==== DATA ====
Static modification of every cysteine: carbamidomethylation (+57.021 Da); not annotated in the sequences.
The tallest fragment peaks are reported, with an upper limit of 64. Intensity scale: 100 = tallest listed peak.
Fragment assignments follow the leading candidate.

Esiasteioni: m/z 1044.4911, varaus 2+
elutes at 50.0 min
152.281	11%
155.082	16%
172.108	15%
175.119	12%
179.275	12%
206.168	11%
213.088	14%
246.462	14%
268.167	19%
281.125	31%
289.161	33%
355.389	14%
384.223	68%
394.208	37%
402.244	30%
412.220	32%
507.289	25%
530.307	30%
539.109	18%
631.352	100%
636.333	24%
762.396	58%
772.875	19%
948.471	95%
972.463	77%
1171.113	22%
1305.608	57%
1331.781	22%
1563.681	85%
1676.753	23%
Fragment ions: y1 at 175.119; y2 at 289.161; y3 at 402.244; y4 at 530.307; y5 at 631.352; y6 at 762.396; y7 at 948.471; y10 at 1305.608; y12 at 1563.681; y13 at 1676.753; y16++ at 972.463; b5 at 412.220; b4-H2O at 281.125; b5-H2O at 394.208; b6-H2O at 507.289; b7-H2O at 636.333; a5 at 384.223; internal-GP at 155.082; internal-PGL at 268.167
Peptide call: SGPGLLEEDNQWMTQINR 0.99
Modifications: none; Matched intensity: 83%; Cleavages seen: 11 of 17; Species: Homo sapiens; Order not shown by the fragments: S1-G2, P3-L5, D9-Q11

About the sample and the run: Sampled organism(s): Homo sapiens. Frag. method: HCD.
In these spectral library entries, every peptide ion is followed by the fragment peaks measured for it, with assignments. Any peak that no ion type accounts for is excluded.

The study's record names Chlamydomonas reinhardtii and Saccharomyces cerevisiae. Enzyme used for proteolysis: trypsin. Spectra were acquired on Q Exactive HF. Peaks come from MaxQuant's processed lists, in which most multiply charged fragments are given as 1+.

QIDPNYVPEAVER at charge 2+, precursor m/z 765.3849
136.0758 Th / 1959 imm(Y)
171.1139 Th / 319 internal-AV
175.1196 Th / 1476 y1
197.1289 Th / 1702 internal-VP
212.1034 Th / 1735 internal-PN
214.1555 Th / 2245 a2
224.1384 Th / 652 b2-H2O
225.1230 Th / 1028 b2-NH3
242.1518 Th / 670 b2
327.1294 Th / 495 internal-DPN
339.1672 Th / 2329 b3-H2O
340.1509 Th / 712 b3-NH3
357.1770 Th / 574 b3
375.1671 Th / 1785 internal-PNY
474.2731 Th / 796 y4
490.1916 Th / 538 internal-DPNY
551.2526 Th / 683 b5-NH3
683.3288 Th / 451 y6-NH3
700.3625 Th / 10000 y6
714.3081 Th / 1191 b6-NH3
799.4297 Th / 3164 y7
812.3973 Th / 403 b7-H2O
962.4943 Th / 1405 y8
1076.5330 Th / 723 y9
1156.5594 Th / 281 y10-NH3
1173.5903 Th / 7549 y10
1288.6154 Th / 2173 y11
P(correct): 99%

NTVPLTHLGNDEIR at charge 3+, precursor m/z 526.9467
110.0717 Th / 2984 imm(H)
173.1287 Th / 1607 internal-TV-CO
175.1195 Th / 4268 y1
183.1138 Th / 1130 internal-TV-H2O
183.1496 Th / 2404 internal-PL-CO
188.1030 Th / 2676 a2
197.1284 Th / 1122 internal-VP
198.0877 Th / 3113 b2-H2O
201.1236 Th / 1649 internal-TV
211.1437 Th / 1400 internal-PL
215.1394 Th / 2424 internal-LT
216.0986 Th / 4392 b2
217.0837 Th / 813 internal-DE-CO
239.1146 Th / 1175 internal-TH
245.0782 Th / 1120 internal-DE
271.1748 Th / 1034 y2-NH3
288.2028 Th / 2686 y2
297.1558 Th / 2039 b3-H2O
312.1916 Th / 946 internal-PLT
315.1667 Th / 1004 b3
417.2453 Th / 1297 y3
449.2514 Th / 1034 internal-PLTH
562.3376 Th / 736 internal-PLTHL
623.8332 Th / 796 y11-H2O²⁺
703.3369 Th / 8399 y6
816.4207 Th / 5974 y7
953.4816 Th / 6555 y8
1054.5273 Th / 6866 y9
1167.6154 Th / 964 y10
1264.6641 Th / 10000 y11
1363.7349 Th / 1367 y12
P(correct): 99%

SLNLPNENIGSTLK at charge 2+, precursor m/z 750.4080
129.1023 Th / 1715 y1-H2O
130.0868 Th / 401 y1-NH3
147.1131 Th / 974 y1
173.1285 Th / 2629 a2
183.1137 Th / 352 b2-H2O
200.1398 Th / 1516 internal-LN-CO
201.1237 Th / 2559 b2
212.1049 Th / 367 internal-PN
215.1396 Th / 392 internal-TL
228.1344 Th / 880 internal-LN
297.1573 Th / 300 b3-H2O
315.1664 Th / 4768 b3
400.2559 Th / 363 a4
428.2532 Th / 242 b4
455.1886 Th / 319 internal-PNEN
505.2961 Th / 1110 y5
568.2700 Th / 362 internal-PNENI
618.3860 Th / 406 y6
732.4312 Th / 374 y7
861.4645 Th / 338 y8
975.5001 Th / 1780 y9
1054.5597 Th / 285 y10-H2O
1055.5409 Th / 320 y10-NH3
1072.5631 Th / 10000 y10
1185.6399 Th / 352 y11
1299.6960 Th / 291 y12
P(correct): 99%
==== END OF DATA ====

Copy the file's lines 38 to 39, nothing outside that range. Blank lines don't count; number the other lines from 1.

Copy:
Modifications: none; Matched intensity: 83%; Cleavages seen: 11 of 17; Species: Homo sapiens; Order not shown by the fragments: S1-G2, P3-L5, D9-Q11

About the sample and the run: Sampled organism(s): Homo sapiens. Frag. method: HCD.